The Kern River has long been a dry riverbed in downtown Bakersfield. A group of residents is pushing to bring back a flowing river.
The forthcoming data system, currently in a contracting phase, will be mapped, searchable, and include water diversion and rights information at the click of a button. The idea is to create a spatial image of California’s water use, with an ultimate goal to set up a telemetry system where water meters are directly connected to the internet.
“This isn’t a changing climate, this is a changed climate… We should expect to be doing curtailments again, and maybe more frequently, maybe in two years, maybe next year,” Ekdahl said. “Right now we make data-driven decisions, but the data comes at a great time and expense. We’re setting the stage for making all this information actually accessible and creating the opportunity for people to make data-driven decisions themselves.”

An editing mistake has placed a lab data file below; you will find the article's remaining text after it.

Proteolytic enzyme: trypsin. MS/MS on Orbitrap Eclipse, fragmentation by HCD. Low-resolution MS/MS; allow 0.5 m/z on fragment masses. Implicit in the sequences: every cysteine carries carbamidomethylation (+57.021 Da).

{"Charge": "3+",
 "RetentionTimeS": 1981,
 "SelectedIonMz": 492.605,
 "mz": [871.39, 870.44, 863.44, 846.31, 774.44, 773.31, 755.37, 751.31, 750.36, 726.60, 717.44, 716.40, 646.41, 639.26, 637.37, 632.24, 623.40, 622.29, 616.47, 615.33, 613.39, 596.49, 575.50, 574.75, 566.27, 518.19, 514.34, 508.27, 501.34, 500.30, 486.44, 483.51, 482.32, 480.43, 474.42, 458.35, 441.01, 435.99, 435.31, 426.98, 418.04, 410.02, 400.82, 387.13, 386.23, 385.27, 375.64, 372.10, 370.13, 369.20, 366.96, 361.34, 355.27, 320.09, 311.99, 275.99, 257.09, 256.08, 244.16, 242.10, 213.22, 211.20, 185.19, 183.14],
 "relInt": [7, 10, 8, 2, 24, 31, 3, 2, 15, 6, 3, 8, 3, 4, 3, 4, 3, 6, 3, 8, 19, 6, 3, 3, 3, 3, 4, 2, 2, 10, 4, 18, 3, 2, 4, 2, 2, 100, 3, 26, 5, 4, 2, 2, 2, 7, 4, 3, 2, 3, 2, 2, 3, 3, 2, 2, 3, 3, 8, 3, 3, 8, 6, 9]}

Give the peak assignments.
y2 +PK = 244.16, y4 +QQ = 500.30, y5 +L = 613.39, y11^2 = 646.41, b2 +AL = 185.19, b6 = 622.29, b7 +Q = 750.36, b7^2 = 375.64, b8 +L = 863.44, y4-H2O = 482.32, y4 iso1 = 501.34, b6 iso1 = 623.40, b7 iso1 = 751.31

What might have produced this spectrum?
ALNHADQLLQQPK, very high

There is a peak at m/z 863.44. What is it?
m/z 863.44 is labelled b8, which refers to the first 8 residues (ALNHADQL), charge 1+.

California’s water data problems don’t end with the digitization of paper records, information that’s mainly used for long term planning. The state is uniquely in the dark about how much water gets used, and by whom, in a given moment compared with other Western states like Colorado. That is particularly the case with agriculture — the $50-billion industry that uses roughly 80% of surface water supplies.
It was 2009 when the state issued mandates for urban and agricultural water districts to report how much water they deliver to their customers — by snail mail — without using a meter. By 2015, a new law required even more water users to measure and report yearly how much water they take from waterways.